There is no World’s Best Tailor. It would be a bit like saying that there is a World’s Best Artist, and we know we cannot decide on that convincingly. We don’t have the measure.
You realize the subjective situation within bespoke tailoring, when you have tried bespoke tailors from different countries. They will differ in many aspects, yet is very hard to judge, who is the best. Sometimes you will think that “what tailor A does is the right way of handling that detail”. Later, you realize that “tailor B’s approach is in fact spot on, if you look at the whole picture”.
That being said some tailors are more advanced than others in terms of cutting techniques, make, style sense, and service. You come to that conclusion too.
It’s about the style
Take Volkmar Arnulf as an example of the situation. He is without doubt an extremely good bespoke tailor. His knowledge about cutting and fitting is superior. The make is really good as well, even though you might find more hand sewing on a fine Italian or French suit.
To me the only thing left discussing is his style. Personally, I like it a lot. I feel it serves my large build well. Arnulf’s cut for me is not fashionably tight or skimpy. The jacket rests on the shoulders, not the body. The drape is very clean. Creases have been removed meticulously. He doesn’t fit garments aggressively. Making a comfortable suit it utmost important to him. He is eager to work on details until he gets them absolutely right.
Fresco Suit from Volkmar Arnulf
You have an example in the photo above. I wear a two-piece blue suit made up from vintage fresco. One photo seldomly tells the whole story. Proportions vary with camera format and shooting angle. I see a lot of balance in that suit, though. Or, what do you say?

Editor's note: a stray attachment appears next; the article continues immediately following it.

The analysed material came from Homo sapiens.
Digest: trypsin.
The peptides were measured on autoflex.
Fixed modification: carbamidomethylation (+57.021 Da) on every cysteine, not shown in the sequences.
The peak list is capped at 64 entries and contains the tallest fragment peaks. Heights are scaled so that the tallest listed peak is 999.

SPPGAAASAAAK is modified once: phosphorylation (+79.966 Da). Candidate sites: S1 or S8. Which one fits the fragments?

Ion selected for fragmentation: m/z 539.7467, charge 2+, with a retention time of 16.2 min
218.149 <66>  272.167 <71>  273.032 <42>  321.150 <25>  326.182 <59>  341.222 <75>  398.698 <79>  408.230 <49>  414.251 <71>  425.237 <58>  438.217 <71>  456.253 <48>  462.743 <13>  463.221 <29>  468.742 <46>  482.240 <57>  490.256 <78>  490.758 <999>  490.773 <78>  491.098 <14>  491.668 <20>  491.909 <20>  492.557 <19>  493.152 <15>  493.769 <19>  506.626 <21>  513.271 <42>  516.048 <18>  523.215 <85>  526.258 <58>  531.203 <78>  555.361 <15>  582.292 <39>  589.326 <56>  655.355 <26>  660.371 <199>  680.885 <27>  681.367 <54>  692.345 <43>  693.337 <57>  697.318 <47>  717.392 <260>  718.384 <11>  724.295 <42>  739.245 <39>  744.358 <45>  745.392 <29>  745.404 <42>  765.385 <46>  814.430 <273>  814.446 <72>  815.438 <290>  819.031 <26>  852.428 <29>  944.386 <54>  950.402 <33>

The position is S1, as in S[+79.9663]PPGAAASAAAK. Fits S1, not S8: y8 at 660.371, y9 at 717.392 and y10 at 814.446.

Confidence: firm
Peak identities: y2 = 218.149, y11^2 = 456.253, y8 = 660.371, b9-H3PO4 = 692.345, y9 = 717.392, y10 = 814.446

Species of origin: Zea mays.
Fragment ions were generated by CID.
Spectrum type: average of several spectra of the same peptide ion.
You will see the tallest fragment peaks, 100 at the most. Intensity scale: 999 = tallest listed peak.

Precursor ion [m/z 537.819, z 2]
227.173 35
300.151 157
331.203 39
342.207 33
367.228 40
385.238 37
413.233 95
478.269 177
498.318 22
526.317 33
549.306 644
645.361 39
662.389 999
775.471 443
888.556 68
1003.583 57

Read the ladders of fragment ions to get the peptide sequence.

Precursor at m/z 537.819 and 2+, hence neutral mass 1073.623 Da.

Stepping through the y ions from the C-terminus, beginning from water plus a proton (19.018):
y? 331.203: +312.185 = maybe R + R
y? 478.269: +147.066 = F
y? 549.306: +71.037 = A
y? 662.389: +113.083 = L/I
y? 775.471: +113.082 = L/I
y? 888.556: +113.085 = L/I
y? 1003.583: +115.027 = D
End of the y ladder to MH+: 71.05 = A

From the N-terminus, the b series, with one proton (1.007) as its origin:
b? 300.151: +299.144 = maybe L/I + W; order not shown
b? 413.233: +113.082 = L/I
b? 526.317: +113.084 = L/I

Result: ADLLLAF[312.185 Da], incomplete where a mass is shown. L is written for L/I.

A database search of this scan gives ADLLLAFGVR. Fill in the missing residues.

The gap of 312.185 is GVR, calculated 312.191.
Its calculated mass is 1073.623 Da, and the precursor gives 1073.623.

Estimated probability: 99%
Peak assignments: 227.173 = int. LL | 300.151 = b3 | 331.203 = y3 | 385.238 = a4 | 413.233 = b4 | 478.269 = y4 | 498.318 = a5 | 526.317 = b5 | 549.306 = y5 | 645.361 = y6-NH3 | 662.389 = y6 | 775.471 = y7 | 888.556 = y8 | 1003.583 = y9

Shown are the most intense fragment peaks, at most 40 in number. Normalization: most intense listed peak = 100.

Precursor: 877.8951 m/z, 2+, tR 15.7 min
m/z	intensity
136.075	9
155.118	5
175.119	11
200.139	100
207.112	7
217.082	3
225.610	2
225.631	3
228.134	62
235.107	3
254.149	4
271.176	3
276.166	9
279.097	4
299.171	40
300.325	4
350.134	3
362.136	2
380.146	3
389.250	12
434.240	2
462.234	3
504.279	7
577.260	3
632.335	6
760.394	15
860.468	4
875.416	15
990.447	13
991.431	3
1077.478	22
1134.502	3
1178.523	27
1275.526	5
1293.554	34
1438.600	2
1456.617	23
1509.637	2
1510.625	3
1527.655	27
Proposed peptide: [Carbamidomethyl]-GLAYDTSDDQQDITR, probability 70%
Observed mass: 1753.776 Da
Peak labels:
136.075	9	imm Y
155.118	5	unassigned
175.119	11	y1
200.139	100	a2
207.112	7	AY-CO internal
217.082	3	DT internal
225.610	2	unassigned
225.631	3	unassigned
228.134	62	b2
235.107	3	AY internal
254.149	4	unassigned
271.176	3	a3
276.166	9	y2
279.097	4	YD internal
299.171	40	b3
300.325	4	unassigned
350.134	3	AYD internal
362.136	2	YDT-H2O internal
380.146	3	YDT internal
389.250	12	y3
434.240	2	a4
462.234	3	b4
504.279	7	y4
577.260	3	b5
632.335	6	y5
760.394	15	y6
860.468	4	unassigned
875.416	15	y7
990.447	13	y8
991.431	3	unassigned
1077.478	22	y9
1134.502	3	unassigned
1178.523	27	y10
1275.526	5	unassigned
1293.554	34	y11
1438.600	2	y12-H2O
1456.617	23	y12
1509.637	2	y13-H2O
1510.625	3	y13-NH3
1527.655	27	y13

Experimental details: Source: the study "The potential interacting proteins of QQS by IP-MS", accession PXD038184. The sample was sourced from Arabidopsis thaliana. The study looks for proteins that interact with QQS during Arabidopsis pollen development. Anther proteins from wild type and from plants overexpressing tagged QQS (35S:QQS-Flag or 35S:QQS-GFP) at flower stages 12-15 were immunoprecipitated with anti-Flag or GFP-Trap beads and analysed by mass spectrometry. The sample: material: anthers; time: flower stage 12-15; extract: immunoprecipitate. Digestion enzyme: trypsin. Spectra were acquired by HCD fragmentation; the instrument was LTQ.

In any case, Volkmar Arnulf is not the World’s Best Tailor. He is perhaps the best tailor today within the German tailoring tradition. But if you include top tailors from England, France, and Italy, the hierarchy dissolves. You end up with different rich approaches, which result in different rich styles.
The World’s Best Tailor doesn’t exist.
Besides the Arnulf suit, I wear a bespoke shirt from Camiceria Carmen and an unlined made-to-measure grenadine tie. Jan Kielman has made me the black captoes. An artisan in Tuscany has sewn the silk crêpe handkerchief. The photo shoot is for an upcoming international book.
Photography: Simon Jeppesen
You don’t mind mixing a brown bag with black shoes?
No, not at all. I find a black briefcase to be a waste of beautiful leather: http://sartorialnotes.com/2013/05/09/the-briefcase-must-be-brown/
Another comment on color. I’ve always avoided black shoes with a blue suit. Although I realize it’s a color combination with a long tradition, I much prefer the combination of cordovan or oxblood with blue.
Thank you for your Notes. I always enjoy your words and photos.